High-density housing and a sweeping land release plan are solutions to Queenstown’s affordable housing crisis, a top economist says.
Shamubeel Eaqub, author of Generation Rent, will speak at a community forum in Queenstown next week.
Eaqub says places with rapid population growth need to change regulations on how land can be used.
“We need the ability to have density and height,” he says.
“But even with those reduced restrictions, if you only release small amounts of land it’s not going to have enough of an impact.
“It’s not enough to have plans for supply of land for 10 or 20 years, we need to have planned supply for 100 years.”
Eaqub, previously principal economist for the New Zealand Institute of Economic Research, says short-term planning means not enough land is released relative to future expectation of demand.
“As a result land remains expensive and we end up building houses only for the rich,” he says.
“It means in the Queenstown region there is not sufficient housing for the people who work there.”
Queenstown council’s controversial plan change 50 provides for residential apartments in tall buildings around the
Lakeview site, above downtown Queenstown.
There are also proposals to increase housing density in central Queenstown, Frankton and Arrowtown, increasing supply without urban sprawl. And plan change 19 allows for 600 residential units at Frankton Flats.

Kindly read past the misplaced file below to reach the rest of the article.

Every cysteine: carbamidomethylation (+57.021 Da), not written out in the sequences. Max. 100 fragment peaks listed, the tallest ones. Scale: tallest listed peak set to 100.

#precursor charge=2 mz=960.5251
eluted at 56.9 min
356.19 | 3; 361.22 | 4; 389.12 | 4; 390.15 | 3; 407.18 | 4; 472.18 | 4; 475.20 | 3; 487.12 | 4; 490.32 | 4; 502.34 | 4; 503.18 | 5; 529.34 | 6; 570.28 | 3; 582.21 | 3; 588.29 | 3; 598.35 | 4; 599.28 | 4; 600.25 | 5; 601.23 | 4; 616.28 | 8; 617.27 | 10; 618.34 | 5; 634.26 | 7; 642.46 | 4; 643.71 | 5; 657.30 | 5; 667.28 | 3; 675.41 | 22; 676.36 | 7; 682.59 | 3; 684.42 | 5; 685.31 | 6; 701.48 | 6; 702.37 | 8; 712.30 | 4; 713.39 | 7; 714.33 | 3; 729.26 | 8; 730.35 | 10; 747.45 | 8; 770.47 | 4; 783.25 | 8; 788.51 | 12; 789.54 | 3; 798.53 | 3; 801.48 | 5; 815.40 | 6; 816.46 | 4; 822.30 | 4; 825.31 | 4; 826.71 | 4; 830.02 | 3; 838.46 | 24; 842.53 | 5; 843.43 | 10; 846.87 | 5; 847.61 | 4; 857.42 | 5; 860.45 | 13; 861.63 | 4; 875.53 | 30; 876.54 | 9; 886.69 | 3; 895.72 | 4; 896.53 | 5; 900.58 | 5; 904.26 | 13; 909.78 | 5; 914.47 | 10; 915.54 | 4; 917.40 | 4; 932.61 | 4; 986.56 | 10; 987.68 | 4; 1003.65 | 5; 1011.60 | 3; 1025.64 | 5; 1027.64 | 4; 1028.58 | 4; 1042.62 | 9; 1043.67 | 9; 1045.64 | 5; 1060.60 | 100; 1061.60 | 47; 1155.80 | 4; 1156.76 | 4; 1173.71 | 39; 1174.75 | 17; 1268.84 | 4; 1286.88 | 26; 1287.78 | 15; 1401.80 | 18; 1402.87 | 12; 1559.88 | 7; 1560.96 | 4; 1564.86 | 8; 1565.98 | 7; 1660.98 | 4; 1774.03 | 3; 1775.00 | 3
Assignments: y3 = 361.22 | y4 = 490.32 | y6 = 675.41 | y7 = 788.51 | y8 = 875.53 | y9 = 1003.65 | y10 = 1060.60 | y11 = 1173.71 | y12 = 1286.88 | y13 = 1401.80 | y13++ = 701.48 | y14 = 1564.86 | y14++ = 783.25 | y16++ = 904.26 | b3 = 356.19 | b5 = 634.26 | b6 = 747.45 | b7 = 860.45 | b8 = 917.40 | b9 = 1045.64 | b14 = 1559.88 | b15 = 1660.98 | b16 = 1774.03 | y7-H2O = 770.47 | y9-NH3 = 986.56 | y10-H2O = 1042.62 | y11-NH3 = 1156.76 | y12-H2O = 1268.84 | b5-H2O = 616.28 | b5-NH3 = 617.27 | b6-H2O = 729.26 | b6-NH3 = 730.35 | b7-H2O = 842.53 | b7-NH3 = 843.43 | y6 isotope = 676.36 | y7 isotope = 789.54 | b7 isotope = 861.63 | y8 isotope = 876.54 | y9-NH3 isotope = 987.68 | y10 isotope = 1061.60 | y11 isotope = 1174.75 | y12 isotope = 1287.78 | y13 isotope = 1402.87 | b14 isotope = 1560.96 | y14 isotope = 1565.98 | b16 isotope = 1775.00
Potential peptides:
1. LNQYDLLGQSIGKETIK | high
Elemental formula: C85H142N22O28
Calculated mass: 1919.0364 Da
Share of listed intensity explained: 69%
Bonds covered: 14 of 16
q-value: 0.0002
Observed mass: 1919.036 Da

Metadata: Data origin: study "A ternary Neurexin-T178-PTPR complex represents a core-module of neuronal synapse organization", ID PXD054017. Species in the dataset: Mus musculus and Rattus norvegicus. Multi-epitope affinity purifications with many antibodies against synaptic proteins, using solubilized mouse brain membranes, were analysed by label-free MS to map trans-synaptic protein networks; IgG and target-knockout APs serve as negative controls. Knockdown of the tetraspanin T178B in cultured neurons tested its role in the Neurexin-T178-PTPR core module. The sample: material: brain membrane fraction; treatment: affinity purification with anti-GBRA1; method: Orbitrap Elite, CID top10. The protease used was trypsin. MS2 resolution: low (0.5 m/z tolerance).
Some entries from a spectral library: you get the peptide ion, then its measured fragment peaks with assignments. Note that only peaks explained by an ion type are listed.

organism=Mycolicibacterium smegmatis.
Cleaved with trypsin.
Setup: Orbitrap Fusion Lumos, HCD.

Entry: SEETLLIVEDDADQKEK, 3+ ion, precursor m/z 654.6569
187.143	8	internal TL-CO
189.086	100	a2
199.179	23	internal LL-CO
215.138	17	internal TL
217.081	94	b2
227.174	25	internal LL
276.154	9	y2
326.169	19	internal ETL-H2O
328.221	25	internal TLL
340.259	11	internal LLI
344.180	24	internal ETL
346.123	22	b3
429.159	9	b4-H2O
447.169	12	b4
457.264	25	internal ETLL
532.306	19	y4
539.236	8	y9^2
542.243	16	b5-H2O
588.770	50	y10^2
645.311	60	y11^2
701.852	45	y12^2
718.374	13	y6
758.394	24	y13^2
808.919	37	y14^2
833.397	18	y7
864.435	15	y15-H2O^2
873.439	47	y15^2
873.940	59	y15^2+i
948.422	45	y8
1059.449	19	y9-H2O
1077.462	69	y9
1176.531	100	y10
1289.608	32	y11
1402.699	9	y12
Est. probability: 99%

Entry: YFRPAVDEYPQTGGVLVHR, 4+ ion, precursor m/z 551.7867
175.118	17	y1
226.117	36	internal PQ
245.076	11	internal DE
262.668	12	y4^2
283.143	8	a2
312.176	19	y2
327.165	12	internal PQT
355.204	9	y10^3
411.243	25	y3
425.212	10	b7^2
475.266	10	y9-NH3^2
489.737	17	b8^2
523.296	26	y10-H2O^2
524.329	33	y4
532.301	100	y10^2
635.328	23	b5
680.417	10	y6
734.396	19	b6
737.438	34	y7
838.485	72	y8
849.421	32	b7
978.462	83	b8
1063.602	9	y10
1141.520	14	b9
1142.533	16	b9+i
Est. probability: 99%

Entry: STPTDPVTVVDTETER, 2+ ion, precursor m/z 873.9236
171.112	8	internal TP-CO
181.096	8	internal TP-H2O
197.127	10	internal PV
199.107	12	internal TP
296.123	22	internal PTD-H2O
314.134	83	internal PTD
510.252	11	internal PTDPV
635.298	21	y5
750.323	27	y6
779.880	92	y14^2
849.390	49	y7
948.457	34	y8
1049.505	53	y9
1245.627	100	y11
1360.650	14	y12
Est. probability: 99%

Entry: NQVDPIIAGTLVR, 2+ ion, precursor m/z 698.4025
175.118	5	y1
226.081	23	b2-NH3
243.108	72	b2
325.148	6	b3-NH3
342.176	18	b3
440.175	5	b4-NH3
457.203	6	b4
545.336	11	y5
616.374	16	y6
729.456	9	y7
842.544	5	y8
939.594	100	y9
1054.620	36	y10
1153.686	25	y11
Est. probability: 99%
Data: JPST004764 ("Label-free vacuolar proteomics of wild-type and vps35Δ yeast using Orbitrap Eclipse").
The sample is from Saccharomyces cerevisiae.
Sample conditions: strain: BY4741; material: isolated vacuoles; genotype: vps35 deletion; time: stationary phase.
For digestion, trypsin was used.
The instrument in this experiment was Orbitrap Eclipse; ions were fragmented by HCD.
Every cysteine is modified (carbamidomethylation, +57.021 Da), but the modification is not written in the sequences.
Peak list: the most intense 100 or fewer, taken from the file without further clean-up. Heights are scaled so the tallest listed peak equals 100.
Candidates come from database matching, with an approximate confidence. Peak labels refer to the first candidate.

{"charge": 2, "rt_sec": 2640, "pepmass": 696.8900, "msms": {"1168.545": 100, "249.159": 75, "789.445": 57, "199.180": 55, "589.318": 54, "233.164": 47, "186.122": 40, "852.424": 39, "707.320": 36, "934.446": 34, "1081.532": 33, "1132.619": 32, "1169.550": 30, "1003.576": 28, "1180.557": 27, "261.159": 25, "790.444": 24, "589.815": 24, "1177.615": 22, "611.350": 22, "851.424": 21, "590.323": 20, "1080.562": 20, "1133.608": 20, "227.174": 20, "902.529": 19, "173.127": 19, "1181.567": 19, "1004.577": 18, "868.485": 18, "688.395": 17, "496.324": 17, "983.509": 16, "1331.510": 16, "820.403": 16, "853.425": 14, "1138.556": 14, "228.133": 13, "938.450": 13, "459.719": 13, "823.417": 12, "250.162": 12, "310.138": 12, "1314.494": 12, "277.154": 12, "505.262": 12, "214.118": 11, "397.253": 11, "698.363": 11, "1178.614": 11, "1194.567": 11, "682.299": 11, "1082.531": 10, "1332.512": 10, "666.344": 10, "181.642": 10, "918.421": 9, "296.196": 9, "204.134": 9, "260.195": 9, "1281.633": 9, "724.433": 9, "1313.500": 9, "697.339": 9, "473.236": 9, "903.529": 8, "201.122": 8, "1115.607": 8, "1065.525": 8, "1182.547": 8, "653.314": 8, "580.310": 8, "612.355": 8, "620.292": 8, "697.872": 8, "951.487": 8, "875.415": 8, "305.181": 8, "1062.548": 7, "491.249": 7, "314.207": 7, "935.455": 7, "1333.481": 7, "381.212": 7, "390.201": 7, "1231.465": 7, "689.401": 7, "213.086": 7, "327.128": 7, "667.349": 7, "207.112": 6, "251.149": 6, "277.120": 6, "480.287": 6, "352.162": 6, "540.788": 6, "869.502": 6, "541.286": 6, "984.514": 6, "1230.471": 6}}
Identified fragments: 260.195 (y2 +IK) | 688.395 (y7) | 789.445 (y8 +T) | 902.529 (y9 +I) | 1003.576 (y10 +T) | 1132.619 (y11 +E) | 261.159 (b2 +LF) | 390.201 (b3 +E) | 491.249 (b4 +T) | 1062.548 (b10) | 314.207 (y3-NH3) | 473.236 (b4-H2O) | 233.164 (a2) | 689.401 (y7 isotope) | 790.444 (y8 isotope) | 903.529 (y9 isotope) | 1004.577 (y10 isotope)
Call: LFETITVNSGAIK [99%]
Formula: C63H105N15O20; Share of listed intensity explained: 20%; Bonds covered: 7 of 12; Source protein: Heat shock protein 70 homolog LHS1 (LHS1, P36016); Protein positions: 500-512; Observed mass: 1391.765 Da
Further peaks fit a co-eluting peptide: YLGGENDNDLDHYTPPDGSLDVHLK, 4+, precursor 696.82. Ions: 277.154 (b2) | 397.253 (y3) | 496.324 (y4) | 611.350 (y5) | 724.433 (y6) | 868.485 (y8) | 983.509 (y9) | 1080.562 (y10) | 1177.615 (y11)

Former local council planner and now head of Community Housing Aotearoa Scott Figenshow will also speak at the Catalyst Trust’s community forum.
Figenshow says it’s not a new problem.
“It’s been an issue since the 1970s.
“There’s many things that can be done. It’s not all about supply, it’s about ensuring the supply is meeting what local need is.
“The district has found solutions -Jack’s Point started it with a commitment of five per cent equity towards affordable housing.
“It’s about having the courage to stay with those solutions over time.”
Architect Tommy Honey and Wanaka developer Peter Southwick complete the line up.
Catalyst Trust chair Cath Gilmour says: “We hope we will get a strong turnout – from those who need somewhere to live to those who could provide homes, and everyone in between.”
Input from the panellists and public will be forwarded to the council, Queenstown Lakes Community Housing Trust and the government.
More than 300 people are on Queenstown Lakes Community Housing
Trust’s waiting list.
Catalyst Trust’s Affordable Housing _ The Im/Possible Dream? forum takes place at Queenstown Memorial Hall, Wednesday, from 7-9.30pm. Admission $5 donation, registration by Monday.